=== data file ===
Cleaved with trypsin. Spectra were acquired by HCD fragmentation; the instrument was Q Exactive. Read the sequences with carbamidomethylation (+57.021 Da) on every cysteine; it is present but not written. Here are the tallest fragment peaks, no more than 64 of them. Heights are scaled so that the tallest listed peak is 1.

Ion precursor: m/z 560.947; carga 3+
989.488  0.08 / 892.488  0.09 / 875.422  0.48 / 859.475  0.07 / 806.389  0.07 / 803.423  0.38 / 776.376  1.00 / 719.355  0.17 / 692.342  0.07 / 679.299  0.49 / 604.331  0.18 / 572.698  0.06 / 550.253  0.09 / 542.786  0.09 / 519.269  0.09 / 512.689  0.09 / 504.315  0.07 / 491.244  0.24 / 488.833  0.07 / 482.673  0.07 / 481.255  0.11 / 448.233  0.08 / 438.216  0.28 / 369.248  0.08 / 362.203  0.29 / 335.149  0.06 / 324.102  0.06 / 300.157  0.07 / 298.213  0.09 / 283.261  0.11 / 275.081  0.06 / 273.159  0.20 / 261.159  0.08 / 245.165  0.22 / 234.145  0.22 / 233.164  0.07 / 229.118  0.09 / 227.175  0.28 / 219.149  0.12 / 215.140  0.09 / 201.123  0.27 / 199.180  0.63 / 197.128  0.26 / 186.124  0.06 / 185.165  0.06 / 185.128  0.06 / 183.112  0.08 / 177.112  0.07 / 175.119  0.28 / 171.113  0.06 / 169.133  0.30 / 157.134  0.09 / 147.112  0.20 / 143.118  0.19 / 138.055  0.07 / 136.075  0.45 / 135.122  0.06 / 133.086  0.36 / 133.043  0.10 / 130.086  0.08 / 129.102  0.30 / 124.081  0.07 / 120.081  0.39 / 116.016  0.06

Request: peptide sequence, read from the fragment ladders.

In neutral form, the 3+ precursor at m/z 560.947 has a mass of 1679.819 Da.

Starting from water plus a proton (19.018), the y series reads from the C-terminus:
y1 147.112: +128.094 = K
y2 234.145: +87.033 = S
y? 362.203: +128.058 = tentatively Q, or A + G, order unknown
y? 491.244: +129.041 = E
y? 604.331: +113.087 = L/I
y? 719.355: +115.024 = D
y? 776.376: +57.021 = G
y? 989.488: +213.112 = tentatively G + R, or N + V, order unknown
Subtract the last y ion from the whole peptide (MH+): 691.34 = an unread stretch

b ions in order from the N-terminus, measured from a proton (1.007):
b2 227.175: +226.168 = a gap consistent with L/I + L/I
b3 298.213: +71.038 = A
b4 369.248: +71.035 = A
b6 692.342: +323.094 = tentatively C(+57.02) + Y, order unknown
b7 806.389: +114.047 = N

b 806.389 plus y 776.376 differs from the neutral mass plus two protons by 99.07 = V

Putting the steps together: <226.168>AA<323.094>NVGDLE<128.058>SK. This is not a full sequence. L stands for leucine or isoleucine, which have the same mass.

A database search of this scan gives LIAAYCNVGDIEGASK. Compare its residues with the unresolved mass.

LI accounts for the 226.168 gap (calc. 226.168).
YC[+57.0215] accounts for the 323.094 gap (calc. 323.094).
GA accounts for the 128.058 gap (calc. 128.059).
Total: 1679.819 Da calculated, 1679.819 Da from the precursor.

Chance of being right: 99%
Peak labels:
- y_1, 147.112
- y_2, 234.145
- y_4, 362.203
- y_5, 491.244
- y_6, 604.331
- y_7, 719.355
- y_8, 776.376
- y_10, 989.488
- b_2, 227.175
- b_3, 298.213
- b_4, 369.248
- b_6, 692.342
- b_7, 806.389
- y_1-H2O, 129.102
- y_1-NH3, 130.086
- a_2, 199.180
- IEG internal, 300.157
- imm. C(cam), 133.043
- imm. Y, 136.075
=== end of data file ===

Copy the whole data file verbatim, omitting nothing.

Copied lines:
Cleaved with trypsin. Spectra were acquired by HCD fragmentation; the instrument was Q Exactive. Read the sequences with carbamidomethylation (+57.021 Da) on every cysteine; it is present but not written. Here are the tallest fragment peaks, no more than 64 of them. Heights are scaled so that the tallest listed peak is 1.

Ion precursor: m/z 560.947; carga 3+
989.488  0.08 / 892.488  0.09 / 875.422  0.48 / 859.475  0.07 / 806.389  0.07 / 803.423  0.38 / 776.376  1.00 / 719.355  0.17 / 692.342  0.07 / 679.299  0.49 / 604.331  0.18 / 572.698  0.06 / 550.253  0.09 / 542.786  0.09 / 519.269  0.09 / 512.689  0.09 / 504.315  0.07 / 491.244  0.24 / 488.833  0.07 / 482.673  0.07 / 481.255  0.11 / 448.233  0.08 / 438.216  0.28 / 369.248  0.08 / 362.203  0.29 / 335.149  0.06 / 324.102  0.06 / 300.157  0.07 / 298.213  0.09 / 283.261  0.11 / 275.081  0.06 / 273.159  0.20 / 261.159  0.08 / 245.165  0.22 / 234.145  0.22 / 233.164  0.07 / 229.118  0.09 / 227.175  0.28 / 219.149  0.12 / 215.140  0.09 / 201.123  0.27 / 199.180  0.63 / 197.128  0.26 / 186.124  0.06 / 185.165  0.06 / 185.128  0.06 / 183.112  0.08 / 177.112  0.07 / 175.119  0.28 / 171.113  0.06 / 169.133  0.30 / 157.134  0.09 / 147.112  0.20 / 143.118  0.19 / 138.055  0.07 / 136.075  0.45 / 135.122  0.06 / 133.086  0.36 / 133.043  0.10 / 130.086  0.08 / 129.102  0.30 / 124.081  0.07 / 120.081  0.39 / 116.016  0.06

Request: peptide sequence, read from the fragment ladders.

In neutral form, the 3+ precursor at m/z 560.947 has a mass of 1679.819 Da.

Starting from water plus a proton (19.018), the y series reads from the C-terminus:
y1 147.112: +128.094 = K
y2 234.145: +87.033 = S
y? 362.203: +128.058 = tentatively Q, or A + G, order unknown
y? 491.244: +129.041 = E
y? 604.331: +113.087 = L/I
y? 719.355: +115.024 = D
y? 776.376: +57.021 = G
y? 989.488: +213.112 = tentatively G + R, or N + V, order unknown
Subtract the last y ion from the whole peptide (MH+): 691.34 = an unread stretch

b ions in order from the N-terminus, measured from a proton (1.007):
b2 227.175: +226.168 = a gap consistent with L/I + L/I
b3 298.213: +71.038 = A
b4 369.248: +71.035 = A
b6 692.342: +323.094 = tentatively C(+57.02) + Y, order unknown
b7 806.389: +114.047 = N

b 806.389 plus y 776.376 differs from the neutral mass plus two protons by 99.07 = V

Putting the steps together: <226.168>AA<323.094>NVGDLE<128.058>SK. This is not a full sequence. L stands for leucine or isoleucine, which have the same mass.

A database search of this scan gives LIAAYCNVGDIEGASK. Compare its residues with the unresolved mass.

LI accounts for the 226.168 gap (calc. 226.168).
YC[+57.0215] accounts for the 323.094 gap (calc. 323.094).
GA accounts for the 128.058 gap (calc. 128.059).
Total: 1679.819 Da calculated, 1679.819 Da from the precursor.

Chance of being right: 99%
Peak labels:
- y_1, 147.112
- y_2, 234.145
- y_4, 362.203
- y_5, 491.244
- y_6, 604.331
- y_7, 719.355
- y_8, 776.376
- y_10, 989.488
- b_2, 227.175
- b_3, 298.213
- b_4, 369.248
- b_6, 692.342
- b_7, 806.389
- y_1-H2O, 129.102
- y_1-NH3, 130.086
- a_2, 199.180
- IEG internal, 300.157
- imm. C(cam), 133.043
- imm. Y, 136.075